Tavan Bogd is a grouping of five mountain peaks found within the Altai Tavan Bogd national park Bayan-Ölgii.
The name Tavan Bogd translated means five saints or holy peaks in reference to the five mountains located there. The area is a real draw for climbers, trekkers, horse riders and those interested in Mongolia's exciting nomadic way of life.
The Tavan Bogd mountains rise from the far-flung western corner of Mongolia.
This area is known as the tri-border region as it is at this point where the borders of Mongolia, Russia and China meet.
It is the mountains of Tavan Bogd which straddle these countries as the mounts northern slopes reach into Russia's Altai Republic, and its mighty foothills run into China's Burqin County.
Tavan Bogd is home to five peaks all forming a bowl around the stunning Potinin glacier running down to the valley below.
4,050 Metres above sea level its name means cradle peak although sometimes it may be referred to as mother peak.
4,050 Metres above sea level, its name means herder peak.
Malchin is the only one of the five mountains where climbing is possible without specialized equipment. We advise using an experienced local guide and support team as the weather can turn very quickly. The walk up its slopes will take around six hours, once at the top the views over Russia and Mongolia are worth the work. Do not to cross into Russia at the top as the border straddles the peak.
4,068 Metres above sea level, it is aptly named as eagle peak.
4,180 Metres above sea level, this mountain is not the highest.
Still, it does hold the title for the mountain that crosses the three borders of Russia, Mongolia and China it has the fitting name of friendship peak.
4,374 Meters above sea level is the highest peak not only in the Tavan Bogd mountains but the whole of Mongolia.
Its name means cold peak, climbing to its mighty summit is possible using suitable mountain equipment. The views from the top are said to be fantastic looking out over the surrounding peaks wrapped in glaciers.
On a clear day, one can see Kazakhstan 30KM away.
A 4WD vehicle is a must along with an experienced driver who knows the area.
There is usually snow present until the end of May. The best times to visit is from June through to September. Outside of this time do expect Avalanches, heavy snowfalls and landslides to occur at any time.
During the summertime temperatures can still reach 0c, and snow may fall in the upper reaches, so be prepared. The summer months can cause a few problems; as it is also the rainy season, sudden heavy rains can cause the white river to burst its banks making the road to become mud-soaked and challenging to traverse.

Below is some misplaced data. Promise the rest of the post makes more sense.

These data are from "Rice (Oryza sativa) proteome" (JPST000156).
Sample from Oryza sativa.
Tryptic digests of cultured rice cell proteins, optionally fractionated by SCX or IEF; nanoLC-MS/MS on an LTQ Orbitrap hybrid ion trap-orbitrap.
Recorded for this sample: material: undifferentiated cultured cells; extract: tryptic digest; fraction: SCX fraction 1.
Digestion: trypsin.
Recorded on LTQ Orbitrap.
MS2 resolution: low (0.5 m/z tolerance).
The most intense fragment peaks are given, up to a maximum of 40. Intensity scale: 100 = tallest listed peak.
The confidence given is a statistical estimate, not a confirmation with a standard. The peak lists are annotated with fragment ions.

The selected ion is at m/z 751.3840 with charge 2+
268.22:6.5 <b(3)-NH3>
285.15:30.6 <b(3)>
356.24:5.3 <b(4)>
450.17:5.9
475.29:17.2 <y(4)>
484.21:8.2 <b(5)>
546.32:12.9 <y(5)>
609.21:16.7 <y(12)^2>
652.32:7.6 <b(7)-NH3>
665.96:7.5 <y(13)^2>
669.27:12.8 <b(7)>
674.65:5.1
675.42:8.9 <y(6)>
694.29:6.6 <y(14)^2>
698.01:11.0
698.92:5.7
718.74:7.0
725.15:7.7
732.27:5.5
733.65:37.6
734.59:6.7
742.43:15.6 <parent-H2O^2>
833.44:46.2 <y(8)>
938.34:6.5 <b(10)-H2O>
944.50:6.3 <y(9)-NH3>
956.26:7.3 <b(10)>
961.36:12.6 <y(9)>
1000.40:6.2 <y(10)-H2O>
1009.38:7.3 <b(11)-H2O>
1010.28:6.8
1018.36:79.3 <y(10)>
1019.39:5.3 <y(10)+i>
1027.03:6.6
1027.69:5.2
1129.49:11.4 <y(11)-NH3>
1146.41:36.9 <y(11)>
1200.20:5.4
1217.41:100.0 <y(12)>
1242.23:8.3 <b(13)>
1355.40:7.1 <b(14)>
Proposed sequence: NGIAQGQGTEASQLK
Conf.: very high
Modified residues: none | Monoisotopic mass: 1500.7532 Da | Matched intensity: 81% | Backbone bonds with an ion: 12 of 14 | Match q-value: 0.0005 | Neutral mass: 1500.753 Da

If visiting just to view the mountains and Glacier, we would recommend at least a four-day visit. The drive to the national park entrance from Ölgii city will take around 6-9 hours depending on the weather. Once at the park entrance, you can camp or stay with one of the Tuvan families.
The following morning depart at dawn to allow the afternoon for exploration of the area. The aim is to make it to base camp which is around a six hours walk uphill or three hours by horse.
Base camp is where you will need to camp for the second night; it is from here where people will make their move on one of the mountains and will need to adjust their stay accordingly. Overnight is quite a fantastic experience, especially if the sky is clear as views of the stars are stunning, the silence only broken by the wind or the deep rumblings from far avalanches.
Whether climbing or enjoying the area eventually its back downhill to the park entrance as the return journey will take around four hours hiking, we would recommend camping halfway between the park and Ölgii city to rest the driver.
A visit during the summer months June to September offers the best mountain climbing options.
You will see some people advising travelling in May or September, it is possible, but in my opinion, I have seen too many peoples itineraries changed due to weather.
Always use expert guides when climbing, drivers and back up team. So many companies offer young student guides. This may be fine for some more accessible areas in the region but not here. The area will better when visited as part of a more significant tour encompassing the whole region.